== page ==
Southern Cross Medical Library

Southern Cross Medical Library

Dementia is a term for a group of symptoms that indicate a loss of brain function. Treatment depends on the type of dementia but most types are incurable.

Dementia is not a specific disease. It is a general term that covers a set of related symptoms associated with a decline in memory, thinking, understanding, and judgement.

There are different types of dementia:

  • Progressive dementias are when changes in brain function worsen with time and are permanent. With progressive dementia, the symptoms reduce a person's ability to perform daily activities and to socialise
  • Some forms of dementia (or conditions that cause dementia-like symptoms) can improve with treatment and are sometimes referred to as reversible dementia.

While dementia is more common in people over 65 years of age, it is not part of the normal ageing process. Dementia is thought to affect around 70,000 New Zealanders.

A degree of memory loss is reasonably common among older people but, in the absence of an underlying medical condition, that’s not considered to be dementia.

Dementia can affect people as young as 45 years. Dementia that develops before the age of 65 years is referred to as early-onset dementia.


Dementia is caused by damage in the brain that interferes with nerve cells' ability to communicate with each other.

Different types of progressive dementia, and their causes, include:

  • Alzheimer's disease: the most common form of dementia in people aged over 65 years. Abnormal protein formations, known as plaques and tangles, are often found in the brains of people with Alzheimer's disease
  • Vascular dementia: the result of damage to the blood vessels in the brain, which can be caused by stroke
  • Lewy body dementia: presence of abnormal clumps of protein called Lewy bodies in parts of the brain involved in thinking, memory and movement. Lewy bodies are also found in the brains of people with Alzheimer's disease and Parkinson's disease
  • Frontotemporal dementia: degeneration of nerve cells in areas of the brain that are associated with personality, behaviour, and language
  • Mixed dementia: a combination of Alzheimer's disease, vascular dementia, and Lewy body dementia
  • Dementia associated with traumatic brain injury (notably, repeated concussions) or disorders including Parkinson’s disease, Huntington’s disease and Creutzfeldt-Jakob disease.

Different types of dementia or dementia-like symptoms that can be reversed with treatment include:

  • Infection: fever and other consequences of the body fighting off an infection can produce symptoms that resemble dementia
  • Immune system disorders: such as multiple sclerosis
  • Endocrine abnormalities: high or low levels of thyroid hormone
  • Metabolic problems: low blood sugar; high levels of calcium in the blood; or an impaired ability to absorb vitamin B12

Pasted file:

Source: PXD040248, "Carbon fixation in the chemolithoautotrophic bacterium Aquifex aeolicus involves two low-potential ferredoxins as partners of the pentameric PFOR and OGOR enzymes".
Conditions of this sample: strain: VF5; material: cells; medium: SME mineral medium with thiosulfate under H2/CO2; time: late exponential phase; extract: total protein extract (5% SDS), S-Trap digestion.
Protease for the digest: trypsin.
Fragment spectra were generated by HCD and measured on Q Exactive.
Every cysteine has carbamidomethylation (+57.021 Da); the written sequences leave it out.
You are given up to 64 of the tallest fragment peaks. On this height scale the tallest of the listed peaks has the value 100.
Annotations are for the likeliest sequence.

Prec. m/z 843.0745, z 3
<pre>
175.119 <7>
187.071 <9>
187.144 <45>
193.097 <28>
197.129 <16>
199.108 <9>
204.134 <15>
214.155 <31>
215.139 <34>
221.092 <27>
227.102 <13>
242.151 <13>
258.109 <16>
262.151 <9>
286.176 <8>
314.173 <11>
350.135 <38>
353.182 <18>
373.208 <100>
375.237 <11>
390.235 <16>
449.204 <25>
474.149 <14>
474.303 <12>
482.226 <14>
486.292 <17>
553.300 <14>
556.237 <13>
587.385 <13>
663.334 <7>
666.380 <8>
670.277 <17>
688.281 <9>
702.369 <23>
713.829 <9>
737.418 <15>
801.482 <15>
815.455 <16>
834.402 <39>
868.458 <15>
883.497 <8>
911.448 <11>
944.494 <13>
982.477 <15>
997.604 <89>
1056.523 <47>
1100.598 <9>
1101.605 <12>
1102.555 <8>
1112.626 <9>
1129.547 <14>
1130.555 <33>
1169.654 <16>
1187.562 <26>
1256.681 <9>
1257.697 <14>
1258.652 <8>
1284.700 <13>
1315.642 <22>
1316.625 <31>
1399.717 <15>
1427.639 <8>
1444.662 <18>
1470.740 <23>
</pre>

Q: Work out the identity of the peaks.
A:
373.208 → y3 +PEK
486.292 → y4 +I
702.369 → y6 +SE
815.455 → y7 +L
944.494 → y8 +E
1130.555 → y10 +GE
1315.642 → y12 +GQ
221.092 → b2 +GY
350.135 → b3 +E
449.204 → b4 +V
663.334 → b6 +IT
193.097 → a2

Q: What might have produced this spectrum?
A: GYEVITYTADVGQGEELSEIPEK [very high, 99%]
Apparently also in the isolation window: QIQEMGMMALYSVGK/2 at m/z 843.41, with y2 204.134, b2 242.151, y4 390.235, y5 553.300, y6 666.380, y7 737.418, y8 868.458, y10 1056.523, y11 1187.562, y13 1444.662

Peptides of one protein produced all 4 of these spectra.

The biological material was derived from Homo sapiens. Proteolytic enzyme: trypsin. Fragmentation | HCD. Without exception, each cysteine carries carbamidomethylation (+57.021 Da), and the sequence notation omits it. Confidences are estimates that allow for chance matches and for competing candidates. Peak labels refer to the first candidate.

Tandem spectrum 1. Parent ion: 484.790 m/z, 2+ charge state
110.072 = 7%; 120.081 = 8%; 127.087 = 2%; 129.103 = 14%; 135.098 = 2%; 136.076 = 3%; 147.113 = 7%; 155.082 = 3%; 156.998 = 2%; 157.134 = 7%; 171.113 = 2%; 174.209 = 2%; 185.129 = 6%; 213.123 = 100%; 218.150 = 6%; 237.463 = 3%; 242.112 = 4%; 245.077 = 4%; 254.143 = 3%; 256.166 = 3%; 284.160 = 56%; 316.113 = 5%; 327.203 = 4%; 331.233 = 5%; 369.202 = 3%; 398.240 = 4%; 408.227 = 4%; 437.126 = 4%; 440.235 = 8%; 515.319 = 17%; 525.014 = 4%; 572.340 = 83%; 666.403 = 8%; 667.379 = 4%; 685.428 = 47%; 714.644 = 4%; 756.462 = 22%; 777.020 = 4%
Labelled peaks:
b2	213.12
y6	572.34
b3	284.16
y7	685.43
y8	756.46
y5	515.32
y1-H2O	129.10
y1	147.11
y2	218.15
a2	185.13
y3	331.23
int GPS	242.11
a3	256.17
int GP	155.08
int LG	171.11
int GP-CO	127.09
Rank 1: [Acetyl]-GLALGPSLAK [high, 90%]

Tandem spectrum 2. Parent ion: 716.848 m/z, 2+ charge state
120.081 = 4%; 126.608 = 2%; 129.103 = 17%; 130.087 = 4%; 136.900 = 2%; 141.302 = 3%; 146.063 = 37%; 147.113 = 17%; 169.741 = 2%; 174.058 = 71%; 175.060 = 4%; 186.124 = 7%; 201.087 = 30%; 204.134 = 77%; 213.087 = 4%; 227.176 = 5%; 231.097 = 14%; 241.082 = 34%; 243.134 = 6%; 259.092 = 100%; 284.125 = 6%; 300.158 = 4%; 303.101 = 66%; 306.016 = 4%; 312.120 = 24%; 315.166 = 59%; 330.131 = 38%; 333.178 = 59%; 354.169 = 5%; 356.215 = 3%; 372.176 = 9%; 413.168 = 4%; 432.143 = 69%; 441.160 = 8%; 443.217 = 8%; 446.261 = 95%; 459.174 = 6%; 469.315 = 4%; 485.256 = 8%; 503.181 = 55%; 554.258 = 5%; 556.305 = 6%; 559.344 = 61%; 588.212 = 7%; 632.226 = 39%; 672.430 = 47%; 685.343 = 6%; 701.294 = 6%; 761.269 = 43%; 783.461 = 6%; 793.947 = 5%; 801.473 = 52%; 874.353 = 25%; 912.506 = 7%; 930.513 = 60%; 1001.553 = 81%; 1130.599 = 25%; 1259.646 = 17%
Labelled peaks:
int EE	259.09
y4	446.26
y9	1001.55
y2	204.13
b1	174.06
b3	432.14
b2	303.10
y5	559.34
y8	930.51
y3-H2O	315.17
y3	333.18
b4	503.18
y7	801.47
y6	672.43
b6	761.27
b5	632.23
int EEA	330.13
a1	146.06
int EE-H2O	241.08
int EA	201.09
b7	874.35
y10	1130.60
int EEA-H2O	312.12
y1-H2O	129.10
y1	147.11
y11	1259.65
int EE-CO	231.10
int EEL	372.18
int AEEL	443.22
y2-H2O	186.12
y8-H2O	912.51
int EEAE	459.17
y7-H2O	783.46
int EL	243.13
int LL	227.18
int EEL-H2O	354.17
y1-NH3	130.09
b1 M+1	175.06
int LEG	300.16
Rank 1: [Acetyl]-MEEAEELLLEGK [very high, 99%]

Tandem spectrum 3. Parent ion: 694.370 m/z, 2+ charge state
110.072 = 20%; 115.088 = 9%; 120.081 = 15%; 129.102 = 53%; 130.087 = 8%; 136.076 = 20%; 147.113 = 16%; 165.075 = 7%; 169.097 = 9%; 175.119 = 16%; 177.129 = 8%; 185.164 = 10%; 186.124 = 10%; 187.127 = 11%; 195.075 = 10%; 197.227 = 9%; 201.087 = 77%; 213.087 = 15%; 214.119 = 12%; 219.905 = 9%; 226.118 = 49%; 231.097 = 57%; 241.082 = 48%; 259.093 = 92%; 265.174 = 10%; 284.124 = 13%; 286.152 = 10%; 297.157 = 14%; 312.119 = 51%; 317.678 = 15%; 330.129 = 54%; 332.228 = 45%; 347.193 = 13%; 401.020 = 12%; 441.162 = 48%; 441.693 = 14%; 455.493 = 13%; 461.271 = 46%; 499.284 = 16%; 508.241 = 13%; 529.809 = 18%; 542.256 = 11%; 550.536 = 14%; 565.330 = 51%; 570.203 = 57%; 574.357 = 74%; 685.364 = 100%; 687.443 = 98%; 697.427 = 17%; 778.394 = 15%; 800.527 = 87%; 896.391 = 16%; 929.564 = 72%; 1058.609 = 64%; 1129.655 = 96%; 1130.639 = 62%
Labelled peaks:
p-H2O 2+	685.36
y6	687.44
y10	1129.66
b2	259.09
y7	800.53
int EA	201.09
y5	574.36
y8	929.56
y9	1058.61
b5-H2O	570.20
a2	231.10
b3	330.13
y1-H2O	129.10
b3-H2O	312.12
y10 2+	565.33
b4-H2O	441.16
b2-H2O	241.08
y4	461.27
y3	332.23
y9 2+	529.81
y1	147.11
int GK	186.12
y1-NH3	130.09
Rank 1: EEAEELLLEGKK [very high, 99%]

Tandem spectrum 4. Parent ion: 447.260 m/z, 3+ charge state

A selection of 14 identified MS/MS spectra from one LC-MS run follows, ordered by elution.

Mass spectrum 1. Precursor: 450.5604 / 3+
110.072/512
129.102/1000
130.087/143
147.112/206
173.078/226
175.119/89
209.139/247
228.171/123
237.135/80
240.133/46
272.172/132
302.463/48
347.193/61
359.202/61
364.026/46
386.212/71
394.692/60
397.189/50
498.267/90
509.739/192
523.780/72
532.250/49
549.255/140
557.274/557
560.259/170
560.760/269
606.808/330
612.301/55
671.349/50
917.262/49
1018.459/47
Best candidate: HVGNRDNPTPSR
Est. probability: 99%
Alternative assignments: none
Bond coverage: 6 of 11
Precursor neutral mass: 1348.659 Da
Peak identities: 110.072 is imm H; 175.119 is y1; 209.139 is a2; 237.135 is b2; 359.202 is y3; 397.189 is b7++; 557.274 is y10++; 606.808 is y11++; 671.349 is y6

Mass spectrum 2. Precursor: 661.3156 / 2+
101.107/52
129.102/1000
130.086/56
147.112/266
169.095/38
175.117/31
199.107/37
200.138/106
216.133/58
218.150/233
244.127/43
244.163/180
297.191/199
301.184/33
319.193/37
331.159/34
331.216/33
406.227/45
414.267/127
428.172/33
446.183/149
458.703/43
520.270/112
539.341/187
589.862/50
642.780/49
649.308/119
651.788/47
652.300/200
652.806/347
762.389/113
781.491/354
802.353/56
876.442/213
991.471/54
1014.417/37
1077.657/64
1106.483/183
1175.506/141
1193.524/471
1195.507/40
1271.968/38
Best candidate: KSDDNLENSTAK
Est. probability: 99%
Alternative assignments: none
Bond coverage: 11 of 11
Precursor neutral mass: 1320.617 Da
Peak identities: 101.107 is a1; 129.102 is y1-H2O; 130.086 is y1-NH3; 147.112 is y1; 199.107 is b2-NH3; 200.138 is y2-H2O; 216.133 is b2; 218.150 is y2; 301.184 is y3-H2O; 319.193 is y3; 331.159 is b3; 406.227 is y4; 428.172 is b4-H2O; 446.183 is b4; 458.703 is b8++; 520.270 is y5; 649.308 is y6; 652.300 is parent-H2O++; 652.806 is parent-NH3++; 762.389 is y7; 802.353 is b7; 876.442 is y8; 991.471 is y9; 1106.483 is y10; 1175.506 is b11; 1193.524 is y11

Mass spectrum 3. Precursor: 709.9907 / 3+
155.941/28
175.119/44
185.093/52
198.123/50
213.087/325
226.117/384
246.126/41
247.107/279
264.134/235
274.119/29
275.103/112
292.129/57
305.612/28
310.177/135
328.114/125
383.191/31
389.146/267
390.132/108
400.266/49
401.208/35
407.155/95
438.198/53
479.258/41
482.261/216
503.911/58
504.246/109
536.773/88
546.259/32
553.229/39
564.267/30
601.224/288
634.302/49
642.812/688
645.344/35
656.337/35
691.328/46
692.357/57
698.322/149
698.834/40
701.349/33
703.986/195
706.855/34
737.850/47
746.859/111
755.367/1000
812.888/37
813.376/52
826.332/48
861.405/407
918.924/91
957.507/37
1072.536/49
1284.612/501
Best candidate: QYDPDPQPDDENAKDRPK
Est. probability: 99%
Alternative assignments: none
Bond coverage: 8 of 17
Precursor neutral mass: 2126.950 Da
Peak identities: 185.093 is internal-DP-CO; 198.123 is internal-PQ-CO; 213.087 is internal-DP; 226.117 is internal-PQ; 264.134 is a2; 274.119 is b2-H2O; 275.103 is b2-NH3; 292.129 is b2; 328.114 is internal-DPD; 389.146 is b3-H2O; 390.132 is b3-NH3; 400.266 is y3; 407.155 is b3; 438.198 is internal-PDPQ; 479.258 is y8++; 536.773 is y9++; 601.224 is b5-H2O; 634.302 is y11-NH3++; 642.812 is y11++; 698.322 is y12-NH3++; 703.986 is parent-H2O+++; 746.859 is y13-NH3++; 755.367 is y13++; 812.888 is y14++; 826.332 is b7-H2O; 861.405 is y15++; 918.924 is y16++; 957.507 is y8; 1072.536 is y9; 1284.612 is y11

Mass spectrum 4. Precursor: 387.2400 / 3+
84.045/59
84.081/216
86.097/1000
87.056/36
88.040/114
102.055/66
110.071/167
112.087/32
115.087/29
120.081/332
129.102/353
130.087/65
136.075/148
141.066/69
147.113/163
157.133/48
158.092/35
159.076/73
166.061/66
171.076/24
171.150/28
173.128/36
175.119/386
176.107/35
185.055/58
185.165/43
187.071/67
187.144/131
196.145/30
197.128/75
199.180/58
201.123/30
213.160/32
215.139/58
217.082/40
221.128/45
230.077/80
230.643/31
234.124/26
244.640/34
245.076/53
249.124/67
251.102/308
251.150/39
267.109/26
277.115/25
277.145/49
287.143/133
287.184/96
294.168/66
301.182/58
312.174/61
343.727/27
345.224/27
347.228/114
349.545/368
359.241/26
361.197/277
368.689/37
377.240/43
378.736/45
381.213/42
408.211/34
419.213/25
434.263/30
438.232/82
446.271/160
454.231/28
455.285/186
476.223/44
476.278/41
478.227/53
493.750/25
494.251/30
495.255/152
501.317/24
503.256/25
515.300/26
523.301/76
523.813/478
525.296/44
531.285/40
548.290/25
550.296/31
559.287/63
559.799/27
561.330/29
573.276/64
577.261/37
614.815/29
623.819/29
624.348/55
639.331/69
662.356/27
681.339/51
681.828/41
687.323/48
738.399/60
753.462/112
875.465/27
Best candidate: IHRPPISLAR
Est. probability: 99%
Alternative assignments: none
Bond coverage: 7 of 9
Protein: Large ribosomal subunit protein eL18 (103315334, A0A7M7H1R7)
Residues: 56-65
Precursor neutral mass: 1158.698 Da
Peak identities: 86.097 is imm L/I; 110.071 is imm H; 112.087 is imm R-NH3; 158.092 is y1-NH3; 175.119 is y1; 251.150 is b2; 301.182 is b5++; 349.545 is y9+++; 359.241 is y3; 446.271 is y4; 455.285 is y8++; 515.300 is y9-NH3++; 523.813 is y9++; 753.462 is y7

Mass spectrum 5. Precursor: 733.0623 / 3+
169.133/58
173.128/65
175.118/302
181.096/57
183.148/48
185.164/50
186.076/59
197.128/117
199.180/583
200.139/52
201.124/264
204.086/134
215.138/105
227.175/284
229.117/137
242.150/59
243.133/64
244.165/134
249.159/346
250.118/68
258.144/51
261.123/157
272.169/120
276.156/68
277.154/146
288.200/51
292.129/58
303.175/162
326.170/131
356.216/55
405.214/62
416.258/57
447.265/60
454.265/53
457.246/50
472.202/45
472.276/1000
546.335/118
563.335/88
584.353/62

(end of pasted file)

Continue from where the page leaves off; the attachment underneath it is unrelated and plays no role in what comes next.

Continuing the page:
• Nutritional deficiencies: dehydration and lack of certain dietary vitamins
  • Reactions to medications: certain medications or an interaction of several different medications
  • Bleeding on the brain, which is common after a fall in elderly people.
  • Poisoning: exposure to heavy metals (e.g., lead, arsenic) or other poisons (e.g., pesticides)
  • Alcohol abuse, or recreational drug use
  • Brain tumours: although uncommon, damage caused by a brain tumour can result in dementia
  • Insufficient oxygen reaching brain or body tissues, e.g. due to severe asthma, heart attack, or carbon monoxide poisoning.

Risk factors

Many factors can increase the risk of a person developing dementia, including:

  • Age: while dementia isn’t a normal part of ageing, the risk of developing it does increase as you age
  • Family history: certain genetic mutations put people at higher risk of dementia.
  • Down syndrome: many people with Down syndrome develop early-onset Alzheimer's disease
  • Mild cognitive impairment: people who have difficulties with memory but without loss of daily function are at higher risk of dementia
  • Cardiovascular risk factors: including high blood pressure, high blood cholesterol, and obesity.
  • Depression: when it emerges in late life, depression might indicate the development of dementia
  • Diabetes: is associated with an increased risk of dementia, especially diabetes that is poorly controlled
  • Heavy alcohol use and smoking
  • Sleep apnoea: people who snore and frequently stop breathing while asleep may experience reversible memory loss
  • Traumatic brain injury (e.g. from falls, vehicle accidents or sports) can have direct effects and increase future risk of developing dementia.

Signs and symptoms

In general, the most common signs and symptoms of dementia are related to cognitive changes (i.e. knowing, thinking, learning, understanding) and psychological changes (i.e. emotions and behaviour):

Cognitive changes:

  • Memory loss
  • Problems with language and communication